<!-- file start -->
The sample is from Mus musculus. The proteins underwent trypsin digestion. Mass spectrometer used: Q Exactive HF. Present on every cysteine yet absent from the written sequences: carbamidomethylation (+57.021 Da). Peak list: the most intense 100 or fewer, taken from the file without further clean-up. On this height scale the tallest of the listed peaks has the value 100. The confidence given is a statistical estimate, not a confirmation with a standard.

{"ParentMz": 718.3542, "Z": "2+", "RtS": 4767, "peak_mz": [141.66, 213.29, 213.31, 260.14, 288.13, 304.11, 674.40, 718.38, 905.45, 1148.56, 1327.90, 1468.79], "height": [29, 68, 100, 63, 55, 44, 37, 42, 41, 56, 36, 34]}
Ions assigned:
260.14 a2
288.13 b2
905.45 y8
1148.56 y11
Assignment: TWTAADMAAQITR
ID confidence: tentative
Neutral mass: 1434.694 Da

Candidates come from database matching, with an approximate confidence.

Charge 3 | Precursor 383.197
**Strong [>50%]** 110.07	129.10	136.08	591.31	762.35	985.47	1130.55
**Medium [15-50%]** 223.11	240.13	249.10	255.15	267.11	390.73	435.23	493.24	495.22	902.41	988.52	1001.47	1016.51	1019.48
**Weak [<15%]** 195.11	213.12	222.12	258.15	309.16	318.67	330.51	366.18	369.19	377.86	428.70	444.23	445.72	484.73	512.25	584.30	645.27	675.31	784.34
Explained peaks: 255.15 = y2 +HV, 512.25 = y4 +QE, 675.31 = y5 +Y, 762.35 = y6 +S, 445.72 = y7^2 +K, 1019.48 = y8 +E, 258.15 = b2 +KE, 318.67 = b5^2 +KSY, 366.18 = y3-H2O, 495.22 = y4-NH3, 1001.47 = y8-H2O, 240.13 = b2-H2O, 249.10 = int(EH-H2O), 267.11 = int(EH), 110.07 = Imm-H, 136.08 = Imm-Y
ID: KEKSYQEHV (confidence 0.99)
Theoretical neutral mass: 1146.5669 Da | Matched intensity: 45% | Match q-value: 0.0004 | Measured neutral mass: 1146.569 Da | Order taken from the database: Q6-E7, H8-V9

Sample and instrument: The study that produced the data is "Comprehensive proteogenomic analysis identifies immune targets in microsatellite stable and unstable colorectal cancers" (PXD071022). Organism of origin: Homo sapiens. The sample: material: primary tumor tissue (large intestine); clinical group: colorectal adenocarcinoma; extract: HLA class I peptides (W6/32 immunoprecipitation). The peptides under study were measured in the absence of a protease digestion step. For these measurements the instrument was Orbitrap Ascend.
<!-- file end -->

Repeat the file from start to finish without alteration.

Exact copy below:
The sample is from Mus musculus. The proteins underwent trypsin digestion. Mass spectrometer used: Q Exactive HF. Present on every cysteine yet absent from the written sequences: carbamidomethylation (+57.021 Da). Peak list: the most intense 100 or fewer, taken from the file without further clean-up. On this height scale the tallest of the listed peaks has the value 100. The confidence given is a statistical estimate, not a confirmation with a standard.

{"ParentMz": 718.3542, "Z": "2+", "RtS": 4767, "peak_mz": [141.66, 213.29, 213.31, 260.14, 288.13, 304.11, 674.40, 718.38, 905.45, 1148.56, 1327.90, 1468.79], "height": [29, 68, 100, 63, 55, 44, 37, 42, 41, 56, 36, 34]}
Ions assigned:
260.14 a2
288.13 b2
905.45 y8
1148.56 y11
Assignment: TWTAADMAAQITR
ID confidence: tentative
Neutral mass: 1434.694 Da

Candidates come from database matching, with an approximate confidence.

Charge 3 | Precursor 383.197
**Strong [>50%]** 110.07	129.10	136.08	591.31	762.35	985.47	1130.55
**Medium [15-50%]** 223.11	240.13	249.10	255.15	267.11	390.73	435.23	493.24	495.22	902.41	988.52	1001.47	1016.51	1019.48
**Weak [<15%]** 195.11	213.12	222.12	258.15	309.16	318.67	330.51	366.18	369.19	377.86	428.70	444.23	445.72	484.73	512.25	584.30	645.27	675.31	784.34
Explained peaks: 255.15 = y2 +HV, 512.25 = y4 +QE, 675.31 = y5 +Y, 762.35 = y6 +S, 445.72 = y7^2 +K, 1019.48 = y8 +E, 258.15 = b2 +KE, 318.67 = b5^2 +KSY, 366.18 = y3-H2O, 495.22 = y4-NH3, 1001.47 = y8-H2O, 240.13 = b2-H2O, 249.10 = int(EH-H2O), 267.11 = int(EH), 110.07 = Imm-H, 136.08 = Imm-Y
ID: KEKSYQEHV (confidence 0.99)
Theoretical neutral mass: 1146.5669 Da | Matched intensity: 45% | Match q-value: 0.0004 | Measured neutral mass: 1146.569 Da | Order taken from the database: Q6-E7, H8-V9

Sample and instrument: The study that produced the data is "Comprehensive proteogenomic analysis identifies immune targets in microsatellite stable and unstable colorectal cancers" (PXD071022). Organism of origin: Homo sapiens. The sample: material: primary tumor tissue (large intestine); clinical group: colorectal adenocarcinoma; extract: HLA class I peptides (W6/32 immunoprecipitation). The peptides under study were measured in the absence of a protease digestion step. For these measurements the instrument was Orbitrap Ascend.